clock menu more-arrow no yes

Filed under:

Spaniards livid over king's elephant hunt

MADRID — In one fell swoop, King Juan Carlos of Spain has managed to unite right and left, young and old, those with jobs and those without in universal outrage over his tone-deaf African hunting safari.

As Spain foundered amid economic woes, what did the 74-year-old monarch do? He slipped away to hunt elephants in southern Africa. Let's count the ways that miscalculation of elephantine proportions has turned into a public relations disaster.

A lavish trip amid severe economic pain at home.

Interest rates for Spanish bonds have risen alarmingly in recent days, with fears mounting that the country could be the next in Europe to need a bailout. Not exactly the right time to go on an exotic holiday that one major newspaper estimated could cost twice a Spanish worker's average annual wages.

Spain is also struggling with 23 percent unemployment — the highest in the 17-nation eurozone — which soars to nearly 50 percent for young workers. The trip makes the king's earlier comments about how he can't sleep at night thinking about the country's unemployed ring rather hollow.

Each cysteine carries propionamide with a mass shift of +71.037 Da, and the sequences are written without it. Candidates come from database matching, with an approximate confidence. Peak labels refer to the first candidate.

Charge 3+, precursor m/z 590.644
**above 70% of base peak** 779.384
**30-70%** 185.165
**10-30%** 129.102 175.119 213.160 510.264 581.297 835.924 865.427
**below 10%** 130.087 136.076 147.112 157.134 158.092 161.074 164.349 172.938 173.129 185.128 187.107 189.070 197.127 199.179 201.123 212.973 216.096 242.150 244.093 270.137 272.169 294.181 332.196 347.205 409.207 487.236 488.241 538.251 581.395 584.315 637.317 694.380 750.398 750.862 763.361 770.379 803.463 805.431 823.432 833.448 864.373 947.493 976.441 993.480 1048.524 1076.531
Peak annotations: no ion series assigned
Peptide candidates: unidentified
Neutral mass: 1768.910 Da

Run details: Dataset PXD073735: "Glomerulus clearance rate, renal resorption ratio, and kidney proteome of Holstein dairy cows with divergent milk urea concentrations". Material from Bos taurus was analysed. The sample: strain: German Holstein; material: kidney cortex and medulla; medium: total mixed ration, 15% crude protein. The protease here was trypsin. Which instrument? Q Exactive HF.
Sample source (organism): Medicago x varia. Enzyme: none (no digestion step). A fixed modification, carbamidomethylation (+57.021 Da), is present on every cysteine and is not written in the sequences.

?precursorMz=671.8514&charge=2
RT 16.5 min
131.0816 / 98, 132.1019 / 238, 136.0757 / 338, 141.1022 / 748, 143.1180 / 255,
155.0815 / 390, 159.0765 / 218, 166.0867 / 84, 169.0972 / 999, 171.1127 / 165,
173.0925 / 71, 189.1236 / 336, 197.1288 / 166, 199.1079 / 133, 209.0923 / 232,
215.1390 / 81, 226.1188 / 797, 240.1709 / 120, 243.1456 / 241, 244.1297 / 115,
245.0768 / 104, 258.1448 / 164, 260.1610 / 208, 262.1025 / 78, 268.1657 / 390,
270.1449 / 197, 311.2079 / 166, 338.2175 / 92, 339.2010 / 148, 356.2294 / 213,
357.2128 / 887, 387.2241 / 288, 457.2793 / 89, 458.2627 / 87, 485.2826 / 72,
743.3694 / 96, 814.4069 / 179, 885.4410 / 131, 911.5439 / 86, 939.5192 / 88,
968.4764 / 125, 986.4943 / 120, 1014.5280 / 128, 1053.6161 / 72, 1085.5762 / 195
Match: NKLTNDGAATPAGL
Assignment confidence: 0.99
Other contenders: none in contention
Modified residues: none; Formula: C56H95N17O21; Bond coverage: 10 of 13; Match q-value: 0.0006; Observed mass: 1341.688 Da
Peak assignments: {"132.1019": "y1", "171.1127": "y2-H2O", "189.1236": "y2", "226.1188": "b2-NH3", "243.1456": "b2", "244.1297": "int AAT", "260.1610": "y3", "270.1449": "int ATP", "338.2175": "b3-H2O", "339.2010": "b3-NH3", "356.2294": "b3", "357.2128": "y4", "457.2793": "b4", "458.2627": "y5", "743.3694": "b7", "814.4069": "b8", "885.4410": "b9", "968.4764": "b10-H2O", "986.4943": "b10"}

"Awful. I think what the king did is awful," said Angelica Diaz, a 70-year-old homemaker pushing a baby stroller in Madrid. "Because of the lack of solidarity with people here who are going hungry. What he did is wrong. He has to show more humanity."

A secret trip that even the government did not know about.

This particular trip — it is not clear if taxpayer money was used — only became public when the king stumbled and fell before dawn Friday at his bungalow in Botswana and fractured his right hip, forcing an emergency flight home and hip replacement surgery.

The El Mundo newspaper said the king had not told Prime Minister Mariano Rajoy's government of his trip abroad until after the accident.